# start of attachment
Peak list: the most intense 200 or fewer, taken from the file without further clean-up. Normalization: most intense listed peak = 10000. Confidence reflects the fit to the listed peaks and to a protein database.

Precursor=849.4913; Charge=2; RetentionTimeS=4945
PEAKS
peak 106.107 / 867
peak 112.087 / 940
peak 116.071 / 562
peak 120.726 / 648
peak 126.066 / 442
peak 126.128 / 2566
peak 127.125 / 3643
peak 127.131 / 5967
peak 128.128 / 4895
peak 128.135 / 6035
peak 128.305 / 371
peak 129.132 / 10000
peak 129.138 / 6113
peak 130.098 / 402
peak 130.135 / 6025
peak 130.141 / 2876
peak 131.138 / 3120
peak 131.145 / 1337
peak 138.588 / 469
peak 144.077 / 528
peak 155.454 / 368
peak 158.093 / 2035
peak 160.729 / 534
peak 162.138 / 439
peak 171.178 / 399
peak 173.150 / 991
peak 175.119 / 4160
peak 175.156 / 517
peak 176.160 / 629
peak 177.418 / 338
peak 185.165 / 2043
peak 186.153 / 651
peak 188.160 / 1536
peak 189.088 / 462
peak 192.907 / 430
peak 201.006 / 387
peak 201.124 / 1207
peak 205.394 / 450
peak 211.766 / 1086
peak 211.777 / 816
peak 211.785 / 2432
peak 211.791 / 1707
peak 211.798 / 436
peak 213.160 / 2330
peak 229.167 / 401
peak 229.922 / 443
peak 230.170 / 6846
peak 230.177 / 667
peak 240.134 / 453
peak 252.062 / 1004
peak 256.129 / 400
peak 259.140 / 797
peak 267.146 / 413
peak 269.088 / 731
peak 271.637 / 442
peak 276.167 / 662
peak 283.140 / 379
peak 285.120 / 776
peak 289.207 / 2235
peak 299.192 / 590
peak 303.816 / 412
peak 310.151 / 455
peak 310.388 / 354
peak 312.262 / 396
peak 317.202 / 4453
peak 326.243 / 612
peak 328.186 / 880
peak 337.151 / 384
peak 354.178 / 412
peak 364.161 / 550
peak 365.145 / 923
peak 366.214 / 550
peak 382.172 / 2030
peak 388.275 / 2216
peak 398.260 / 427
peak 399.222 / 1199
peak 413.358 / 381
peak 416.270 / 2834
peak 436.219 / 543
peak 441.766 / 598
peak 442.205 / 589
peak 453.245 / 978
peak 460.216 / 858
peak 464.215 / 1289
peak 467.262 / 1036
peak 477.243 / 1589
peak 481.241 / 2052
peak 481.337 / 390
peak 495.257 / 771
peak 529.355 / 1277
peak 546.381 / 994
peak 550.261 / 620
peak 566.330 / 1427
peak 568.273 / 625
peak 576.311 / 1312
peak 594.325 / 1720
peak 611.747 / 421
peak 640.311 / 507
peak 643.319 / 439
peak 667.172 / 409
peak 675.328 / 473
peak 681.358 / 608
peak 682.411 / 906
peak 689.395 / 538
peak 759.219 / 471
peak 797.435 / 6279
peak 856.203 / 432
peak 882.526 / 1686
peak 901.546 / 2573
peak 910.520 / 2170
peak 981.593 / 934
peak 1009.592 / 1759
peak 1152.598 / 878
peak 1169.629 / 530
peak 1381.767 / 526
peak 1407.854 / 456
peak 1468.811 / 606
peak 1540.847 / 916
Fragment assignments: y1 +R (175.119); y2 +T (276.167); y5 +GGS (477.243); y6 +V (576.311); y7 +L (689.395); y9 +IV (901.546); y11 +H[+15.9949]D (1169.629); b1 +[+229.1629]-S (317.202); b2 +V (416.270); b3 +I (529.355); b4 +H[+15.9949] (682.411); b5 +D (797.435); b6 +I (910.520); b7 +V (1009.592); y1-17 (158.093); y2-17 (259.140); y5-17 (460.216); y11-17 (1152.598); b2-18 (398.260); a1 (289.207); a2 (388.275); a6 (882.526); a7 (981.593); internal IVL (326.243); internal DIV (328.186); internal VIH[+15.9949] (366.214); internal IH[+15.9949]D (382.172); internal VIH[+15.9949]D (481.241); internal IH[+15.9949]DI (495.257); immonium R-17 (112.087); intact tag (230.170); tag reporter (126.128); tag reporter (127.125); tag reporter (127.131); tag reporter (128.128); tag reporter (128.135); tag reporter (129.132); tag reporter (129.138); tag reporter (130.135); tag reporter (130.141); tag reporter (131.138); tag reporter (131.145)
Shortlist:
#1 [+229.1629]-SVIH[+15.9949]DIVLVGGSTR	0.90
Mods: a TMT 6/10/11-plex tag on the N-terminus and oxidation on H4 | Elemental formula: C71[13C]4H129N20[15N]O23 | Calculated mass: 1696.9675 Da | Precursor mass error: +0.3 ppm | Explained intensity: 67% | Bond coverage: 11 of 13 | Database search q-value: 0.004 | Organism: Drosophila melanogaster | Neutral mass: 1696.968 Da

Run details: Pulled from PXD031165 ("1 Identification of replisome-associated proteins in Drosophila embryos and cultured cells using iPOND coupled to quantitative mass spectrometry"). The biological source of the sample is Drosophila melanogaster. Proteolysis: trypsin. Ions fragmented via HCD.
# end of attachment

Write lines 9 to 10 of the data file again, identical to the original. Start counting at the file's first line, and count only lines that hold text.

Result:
peak 126.128 / 2566
peak 127.125 / 3643